We've written before about Changing London: it's a scheme designed to get Londoners talking about what they want from the next Mayor. Anyone could send in a suggestion for a way to make the city better, and now this book pulls them together. Billed as a 'rough guide for the next London mayor', it's not aligned with any one party but it is unabashedly progressive in nature. But whatever your political persuasion we don't think anyone can fail to be inspired by the opening chapter, which argues for a move away from tribal politics and small thinking, and towards a mayor who would use the bully pulpit to start national conversations about ethical and social issues that could improve the country, not just London.
Topics cover childhood, good neighbourhoods, inequality and fairness, health and expanding London's democracy and accountability. Ideas range from the vastly idealistic to the small and practical; there's bound to be several suggestions that make you nod and think 'yes, I could do that'. Hopefully the politicians are also listening.
Buy the book direct from the publisher.
Runner's Guide To London
Jogging around the capital isn't just an inexpensive way to keep fit, it can also be a smart way to explore our diverse city. That's the thinking behind this neat book, which presents over 120 runs around London. The guide naturally focuses on the greener parts of town, with most routes tracking through parks, open spaces and along canals or rivers.
Such a guide could have taken the lazy way out, sticking to the central parks and towpaths. It's a real joy to see so much of the book exploring outer London. We eliminated all forms of exercise from our fitness regime long ago, but this book inspires us to dust off the trainers, and get out to Cranford Country Park, Farthing Downs or the Cray Riverway. The book also includes training tips, a list of London running clubs and a challenge to run every borough.
Buy the book direct from the publisher.
The Photographer's Guide to London by E Bowness
If jogging's too strenuous, perhaps try this camera-wielder's guide to the capital. Over 50 particularly photogenic sites are covered, from the obvious (St Paul's, Trafalgar Square...) to the not-so-obvious (Poplar DLR bridge, Leake Street tunnel...).We're told where to stand for the best shots, with tips on lighting, angles and even dealing with security guards. As you'd expect, the book is richly decorated with inspirational photography throughout.
The Barbican, Architecture and Light, by Alan Ainsworth
The Barbican complex is London's ultimate example of Marmite architecture. Some find the massive chunks of concrete and bewildering walkways an alienating proposition. Others delight in this unique architectural experiment. Alan Ainsworth might just change a few minds from the latter to the former camp with this excellent collection of black and white photographs (preview here). The Barbican is revealed in all its clandestine beauty, light and shadow accentuating sharp angles and subtle curves. These powerful shots are accompanied by a captivating series of essays exploring the form and history of the complex. Even if you still don't like the Barbican, you have to agree that "the concrete is bloody well done".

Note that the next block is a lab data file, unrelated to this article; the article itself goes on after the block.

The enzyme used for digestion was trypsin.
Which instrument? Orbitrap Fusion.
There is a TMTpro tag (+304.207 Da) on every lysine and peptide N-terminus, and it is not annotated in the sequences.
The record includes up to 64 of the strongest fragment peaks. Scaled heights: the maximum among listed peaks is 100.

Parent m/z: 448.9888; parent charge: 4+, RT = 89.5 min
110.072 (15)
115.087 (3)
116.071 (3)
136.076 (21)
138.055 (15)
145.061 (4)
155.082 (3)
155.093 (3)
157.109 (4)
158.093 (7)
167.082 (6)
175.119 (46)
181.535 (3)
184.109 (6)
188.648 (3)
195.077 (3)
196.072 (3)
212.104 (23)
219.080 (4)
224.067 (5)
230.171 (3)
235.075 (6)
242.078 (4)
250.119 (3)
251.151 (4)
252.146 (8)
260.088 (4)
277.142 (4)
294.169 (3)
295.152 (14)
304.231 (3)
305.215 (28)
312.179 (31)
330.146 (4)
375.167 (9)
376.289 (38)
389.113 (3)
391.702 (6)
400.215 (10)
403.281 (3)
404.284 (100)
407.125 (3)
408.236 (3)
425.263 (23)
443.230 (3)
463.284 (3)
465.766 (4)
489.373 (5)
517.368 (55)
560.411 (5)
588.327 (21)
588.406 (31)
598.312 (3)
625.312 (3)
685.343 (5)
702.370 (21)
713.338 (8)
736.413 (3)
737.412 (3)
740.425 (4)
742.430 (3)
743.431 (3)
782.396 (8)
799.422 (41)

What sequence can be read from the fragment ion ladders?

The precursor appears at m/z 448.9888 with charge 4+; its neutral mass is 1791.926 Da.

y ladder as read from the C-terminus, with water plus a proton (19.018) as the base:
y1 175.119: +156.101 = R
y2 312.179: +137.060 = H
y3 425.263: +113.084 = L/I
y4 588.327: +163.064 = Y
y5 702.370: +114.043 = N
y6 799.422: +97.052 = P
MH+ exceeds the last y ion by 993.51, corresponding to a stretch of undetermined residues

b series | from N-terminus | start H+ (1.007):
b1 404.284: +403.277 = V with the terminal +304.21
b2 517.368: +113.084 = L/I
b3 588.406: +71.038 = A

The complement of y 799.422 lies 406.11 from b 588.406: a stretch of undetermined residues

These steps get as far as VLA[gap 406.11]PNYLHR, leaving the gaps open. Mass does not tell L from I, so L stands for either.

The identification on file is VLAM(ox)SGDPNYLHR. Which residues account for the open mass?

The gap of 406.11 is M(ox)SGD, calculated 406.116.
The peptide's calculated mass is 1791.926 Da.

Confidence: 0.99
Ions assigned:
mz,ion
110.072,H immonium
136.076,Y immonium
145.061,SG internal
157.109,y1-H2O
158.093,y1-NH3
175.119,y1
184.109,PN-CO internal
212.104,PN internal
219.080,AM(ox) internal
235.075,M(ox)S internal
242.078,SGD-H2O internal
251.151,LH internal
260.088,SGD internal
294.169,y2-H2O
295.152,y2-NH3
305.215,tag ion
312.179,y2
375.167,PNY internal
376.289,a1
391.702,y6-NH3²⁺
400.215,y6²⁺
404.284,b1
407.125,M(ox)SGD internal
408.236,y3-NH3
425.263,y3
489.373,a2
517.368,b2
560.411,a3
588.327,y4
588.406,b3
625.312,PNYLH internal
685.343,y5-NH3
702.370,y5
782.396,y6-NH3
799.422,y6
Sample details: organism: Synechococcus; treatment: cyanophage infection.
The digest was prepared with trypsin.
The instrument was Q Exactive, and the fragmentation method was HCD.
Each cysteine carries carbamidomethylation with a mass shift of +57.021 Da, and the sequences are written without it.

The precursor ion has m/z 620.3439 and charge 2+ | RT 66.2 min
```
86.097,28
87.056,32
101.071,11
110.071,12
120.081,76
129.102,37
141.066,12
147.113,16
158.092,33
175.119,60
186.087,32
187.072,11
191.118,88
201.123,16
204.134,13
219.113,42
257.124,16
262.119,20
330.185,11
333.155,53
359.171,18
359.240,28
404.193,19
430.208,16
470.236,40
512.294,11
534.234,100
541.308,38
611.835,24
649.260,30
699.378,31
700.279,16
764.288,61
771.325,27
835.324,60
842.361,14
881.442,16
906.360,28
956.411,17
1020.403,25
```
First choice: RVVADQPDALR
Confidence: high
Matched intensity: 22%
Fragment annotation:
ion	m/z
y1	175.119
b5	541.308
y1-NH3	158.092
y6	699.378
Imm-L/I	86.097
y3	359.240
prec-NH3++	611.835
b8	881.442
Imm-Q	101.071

Only in London, by Duncan JD Smith
'A guide to unique locations, hidden corners and unusual objects,' is the subtitle. It's not exactly a new concept — 'unusual guides' now being more 'usual' than the mainstream guides they seek to counter. Still, author Duncan JD Smith knows his stuff. He's selected more than 100 locations around town (mostly central and north of the river), all of which harbour peculiar stories or features. Much of this stuff will be familiar to the more curiosity-driven Londoner, but there's plenty of meat here for those who've yet to discover the city's idiosyncrasies. Smith also goes into greater depth than most such guides, so this is a good place to start if you don't already have an alternative guidebook.
365 Reasons to be Proud to be a Londoner, by Richard Happer
You can pretty much guess the format of this book from the title: a daily nugget of Londony goodness to make you feel proud. What seems like a throwaway gift book actually has some depth. The entries are well-compiled, well-written and often covers obscure but fascinating events from the city's past. Typical topics include odd innovations, first occurrences and a spot of streaking on Cheapside.
See our large archive of London book reviews.
Reviews by Matt Brown, except Changing London by Rachel Holdsworth.